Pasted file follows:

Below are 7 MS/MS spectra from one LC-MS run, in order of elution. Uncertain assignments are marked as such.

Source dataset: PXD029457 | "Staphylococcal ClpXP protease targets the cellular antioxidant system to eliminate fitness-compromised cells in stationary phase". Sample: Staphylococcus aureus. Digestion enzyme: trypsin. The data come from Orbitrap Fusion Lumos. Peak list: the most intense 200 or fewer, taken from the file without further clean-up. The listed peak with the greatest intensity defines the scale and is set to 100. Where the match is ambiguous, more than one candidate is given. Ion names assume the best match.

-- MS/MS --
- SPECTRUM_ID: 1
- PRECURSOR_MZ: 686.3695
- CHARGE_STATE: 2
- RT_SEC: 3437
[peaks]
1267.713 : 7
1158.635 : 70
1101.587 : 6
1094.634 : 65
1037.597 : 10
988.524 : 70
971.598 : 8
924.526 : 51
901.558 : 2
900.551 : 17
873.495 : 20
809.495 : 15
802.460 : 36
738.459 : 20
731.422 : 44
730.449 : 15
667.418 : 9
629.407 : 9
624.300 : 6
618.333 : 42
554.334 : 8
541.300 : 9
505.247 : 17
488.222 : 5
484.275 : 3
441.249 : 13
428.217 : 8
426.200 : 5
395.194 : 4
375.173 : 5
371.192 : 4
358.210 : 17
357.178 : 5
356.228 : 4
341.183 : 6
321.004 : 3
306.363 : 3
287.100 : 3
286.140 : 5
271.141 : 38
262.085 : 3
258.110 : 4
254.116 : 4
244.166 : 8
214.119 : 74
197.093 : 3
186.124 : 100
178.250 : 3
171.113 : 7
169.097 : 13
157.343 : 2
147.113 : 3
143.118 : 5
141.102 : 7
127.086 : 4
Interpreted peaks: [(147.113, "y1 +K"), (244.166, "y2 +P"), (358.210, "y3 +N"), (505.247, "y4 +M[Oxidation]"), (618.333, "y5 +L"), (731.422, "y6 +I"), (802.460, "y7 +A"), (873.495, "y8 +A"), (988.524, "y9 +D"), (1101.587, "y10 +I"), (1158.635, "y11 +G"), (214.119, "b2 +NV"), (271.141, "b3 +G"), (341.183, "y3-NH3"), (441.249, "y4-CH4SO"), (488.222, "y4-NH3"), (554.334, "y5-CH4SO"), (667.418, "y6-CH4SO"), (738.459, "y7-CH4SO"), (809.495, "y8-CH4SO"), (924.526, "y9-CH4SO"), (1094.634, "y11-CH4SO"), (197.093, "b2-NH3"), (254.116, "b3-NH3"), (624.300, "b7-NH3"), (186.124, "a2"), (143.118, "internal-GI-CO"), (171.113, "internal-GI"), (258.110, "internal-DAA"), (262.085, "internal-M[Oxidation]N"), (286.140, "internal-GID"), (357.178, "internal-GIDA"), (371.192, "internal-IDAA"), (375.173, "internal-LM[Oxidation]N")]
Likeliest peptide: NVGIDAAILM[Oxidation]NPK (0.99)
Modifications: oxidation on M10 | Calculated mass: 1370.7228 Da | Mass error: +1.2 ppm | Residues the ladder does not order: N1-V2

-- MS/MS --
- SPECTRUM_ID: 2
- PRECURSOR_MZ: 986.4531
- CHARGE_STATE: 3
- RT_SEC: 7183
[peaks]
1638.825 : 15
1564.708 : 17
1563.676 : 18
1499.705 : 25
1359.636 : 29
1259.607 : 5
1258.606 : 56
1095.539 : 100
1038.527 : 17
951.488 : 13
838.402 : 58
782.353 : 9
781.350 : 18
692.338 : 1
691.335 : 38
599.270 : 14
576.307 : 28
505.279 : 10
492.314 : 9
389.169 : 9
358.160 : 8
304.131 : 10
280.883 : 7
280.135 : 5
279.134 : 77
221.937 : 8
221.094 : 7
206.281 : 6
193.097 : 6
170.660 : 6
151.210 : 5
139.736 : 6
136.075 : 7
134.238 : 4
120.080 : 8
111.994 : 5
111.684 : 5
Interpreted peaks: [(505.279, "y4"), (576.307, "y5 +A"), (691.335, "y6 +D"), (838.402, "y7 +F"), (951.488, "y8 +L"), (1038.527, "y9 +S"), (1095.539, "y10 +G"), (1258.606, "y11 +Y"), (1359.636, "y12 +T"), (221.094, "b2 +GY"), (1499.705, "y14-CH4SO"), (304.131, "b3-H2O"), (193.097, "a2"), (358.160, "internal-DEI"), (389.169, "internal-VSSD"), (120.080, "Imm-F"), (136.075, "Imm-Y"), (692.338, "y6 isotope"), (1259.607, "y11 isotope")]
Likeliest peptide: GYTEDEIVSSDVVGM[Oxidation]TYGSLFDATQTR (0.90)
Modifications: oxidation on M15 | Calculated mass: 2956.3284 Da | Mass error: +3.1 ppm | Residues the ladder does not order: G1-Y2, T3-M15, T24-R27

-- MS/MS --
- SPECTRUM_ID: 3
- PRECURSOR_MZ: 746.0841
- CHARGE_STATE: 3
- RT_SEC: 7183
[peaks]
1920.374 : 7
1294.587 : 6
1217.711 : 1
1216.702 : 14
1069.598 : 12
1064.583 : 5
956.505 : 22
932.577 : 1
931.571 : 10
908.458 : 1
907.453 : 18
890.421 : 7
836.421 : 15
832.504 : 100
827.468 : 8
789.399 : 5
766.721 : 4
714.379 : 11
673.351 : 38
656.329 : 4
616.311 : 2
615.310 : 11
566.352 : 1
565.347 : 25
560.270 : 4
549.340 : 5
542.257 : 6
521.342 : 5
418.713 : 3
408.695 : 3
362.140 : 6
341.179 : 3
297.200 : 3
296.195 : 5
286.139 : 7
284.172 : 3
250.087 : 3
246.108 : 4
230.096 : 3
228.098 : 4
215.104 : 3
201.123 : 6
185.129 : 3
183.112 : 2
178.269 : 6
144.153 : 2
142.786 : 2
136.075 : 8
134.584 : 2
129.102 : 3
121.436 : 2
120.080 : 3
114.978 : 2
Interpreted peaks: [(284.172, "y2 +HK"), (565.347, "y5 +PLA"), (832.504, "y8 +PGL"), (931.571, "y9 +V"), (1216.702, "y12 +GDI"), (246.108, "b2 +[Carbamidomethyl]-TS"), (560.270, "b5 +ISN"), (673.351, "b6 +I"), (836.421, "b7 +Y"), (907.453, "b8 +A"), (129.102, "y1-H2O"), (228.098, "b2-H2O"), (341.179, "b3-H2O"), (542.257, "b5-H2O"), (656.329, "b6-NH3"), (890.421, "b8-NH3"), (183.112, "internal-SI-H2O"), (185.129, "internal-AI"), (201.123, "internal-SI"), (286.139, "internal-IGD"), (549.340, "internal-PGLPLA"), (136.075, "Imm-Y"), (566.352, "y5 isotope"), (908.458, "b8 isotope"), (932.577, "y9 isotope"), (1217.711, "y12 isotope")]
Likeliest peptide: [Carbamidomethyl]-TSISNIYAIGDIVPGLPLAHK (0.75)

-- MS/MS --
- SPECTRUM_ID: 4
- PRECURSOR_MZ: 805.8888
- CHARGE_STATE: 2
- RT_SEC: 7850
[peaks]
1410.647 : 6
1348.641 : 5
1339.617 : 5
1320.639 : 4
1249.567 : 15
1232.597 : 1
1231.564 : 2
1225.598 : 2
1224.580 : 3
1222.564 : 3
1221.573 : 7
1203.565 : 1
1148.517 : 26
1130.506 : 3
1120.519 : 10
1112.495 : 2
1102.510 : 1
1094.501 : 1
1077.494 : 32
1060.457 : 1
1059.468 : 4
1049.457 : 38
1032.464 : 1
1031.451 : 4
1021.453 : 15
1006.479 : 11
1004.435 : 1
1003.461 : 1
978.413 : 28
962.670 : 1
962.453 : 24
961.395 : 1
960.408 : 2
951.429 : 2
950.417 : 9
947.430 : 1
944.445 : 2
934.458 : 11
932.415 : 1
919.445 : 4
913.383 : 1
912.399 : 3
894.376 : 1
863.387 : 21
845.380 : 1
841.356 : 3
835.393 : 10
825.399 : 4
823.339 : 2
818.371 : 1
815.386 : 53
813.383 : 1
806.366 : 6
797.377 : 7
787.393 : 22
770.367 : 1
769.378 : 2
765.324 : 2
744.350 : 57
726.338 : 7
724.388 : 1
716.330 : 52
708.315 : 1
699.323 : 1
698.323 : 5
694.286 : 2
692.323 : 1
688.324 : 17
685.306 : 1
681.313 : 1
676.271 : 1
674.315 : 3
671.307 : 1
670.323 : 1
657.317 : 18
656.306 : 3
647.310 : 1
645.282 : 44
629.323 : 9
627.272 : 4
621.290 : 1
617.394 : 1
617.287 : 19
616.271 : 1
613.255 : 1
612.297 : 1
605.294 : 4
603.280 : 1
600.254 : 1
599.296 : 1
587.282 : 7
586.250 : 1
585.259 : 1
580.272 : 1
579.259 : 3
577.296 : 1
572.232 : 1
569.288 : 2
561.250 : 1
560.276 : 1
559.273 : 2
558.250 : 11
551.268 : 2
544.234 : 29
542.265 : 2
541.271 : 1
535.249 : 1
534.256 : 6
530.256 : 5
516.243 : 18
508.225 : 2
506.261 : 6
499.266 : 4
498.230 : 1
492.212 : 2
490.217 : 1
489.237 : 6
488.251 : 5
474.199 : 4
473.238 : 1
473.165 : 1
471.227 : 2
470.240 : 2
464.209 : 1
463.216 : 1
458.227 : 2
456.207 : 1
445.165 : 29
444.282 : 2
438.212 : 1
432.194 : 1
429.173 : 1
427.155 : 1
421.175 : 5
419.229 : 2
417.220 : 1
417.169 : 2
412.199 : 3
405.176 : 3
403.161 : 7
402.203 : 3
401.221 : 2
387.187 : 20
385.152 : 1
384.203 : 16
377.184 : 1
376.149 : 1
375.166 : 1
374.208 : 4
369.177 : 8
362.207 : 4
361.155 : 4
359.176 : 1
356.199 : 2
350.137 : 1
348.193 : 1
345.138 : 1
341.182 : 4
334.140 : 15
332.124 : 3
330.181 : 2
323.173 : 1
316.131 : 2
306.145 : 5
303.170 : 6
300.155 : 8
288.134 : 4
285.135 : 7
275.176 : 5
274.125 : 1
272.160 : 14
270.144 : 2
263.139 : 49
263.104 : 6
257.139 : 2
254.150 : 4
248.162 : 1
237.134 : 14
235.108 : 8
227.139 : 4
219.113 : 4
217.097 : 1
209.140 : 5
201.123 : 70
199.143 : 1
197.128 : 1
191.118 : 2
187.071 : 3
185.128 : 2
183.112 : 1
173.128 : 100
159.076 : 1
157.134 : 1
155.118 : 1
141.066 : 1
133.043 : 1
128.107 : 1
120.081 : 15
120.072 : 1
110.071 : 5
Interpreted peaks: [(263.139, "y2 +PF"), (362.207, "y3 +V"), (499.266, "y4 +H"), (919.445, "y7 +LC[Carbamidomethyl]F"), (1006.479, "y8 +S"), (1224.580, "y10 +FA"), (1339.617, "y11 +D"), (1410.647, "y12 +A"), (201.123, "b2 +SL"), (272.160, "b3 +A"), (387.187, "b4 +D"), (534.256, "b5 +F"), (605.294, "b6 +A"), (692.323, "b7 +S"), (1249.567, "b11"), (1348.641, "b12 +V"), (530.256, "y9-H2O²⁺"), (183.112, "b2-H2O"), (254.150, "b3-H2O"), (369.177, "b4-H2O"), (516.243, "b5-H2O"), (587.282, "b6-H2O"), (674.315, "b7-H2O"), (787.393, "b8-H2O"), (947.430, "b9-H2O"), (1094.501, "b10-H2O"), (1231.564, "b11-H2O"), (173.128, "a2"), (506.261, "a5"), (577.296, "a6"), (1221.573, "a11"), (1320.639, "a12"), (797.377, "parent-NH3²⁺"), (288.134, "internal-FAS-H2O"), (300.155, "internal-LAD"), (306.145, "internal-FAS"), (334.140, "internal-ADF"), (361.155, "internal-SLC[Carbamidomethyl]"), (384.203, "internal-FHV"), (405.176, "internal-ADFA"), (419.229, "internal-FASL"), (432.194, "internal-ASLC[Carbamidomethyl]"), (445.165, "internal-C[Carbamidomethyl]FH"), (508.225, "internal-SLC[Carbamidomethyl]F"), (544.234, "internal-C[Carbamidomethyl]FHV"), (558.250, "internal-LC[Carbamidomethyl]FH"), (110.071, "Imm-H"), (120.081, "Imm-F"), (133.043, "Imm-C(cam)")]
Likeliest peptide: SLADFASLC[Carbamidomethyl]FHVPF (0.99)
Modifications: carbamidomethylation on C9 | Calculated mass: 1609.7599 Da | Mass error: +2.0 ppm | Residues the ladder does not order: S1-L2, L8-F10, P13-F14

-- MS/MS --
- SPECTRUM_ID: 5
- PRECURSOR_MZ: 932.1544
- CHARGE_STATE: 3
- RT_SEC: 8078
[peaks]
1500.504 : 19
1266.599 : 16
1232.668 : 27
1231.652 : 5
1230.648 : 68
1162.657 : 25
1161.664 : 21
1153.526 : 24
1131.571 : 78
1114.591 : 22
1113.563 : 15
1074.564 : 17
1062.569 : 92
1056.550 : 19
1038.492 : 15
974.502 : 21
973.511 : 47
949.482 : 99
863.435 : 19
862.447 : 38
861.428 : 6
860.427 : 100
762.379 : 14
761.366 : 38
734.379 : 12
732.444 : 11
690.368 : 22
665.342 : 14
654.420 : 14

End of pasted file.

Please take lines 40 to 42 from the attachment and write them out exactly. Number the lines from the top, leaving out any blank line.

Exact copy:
358.210 : 17
357.178 : 5
356.228 : 4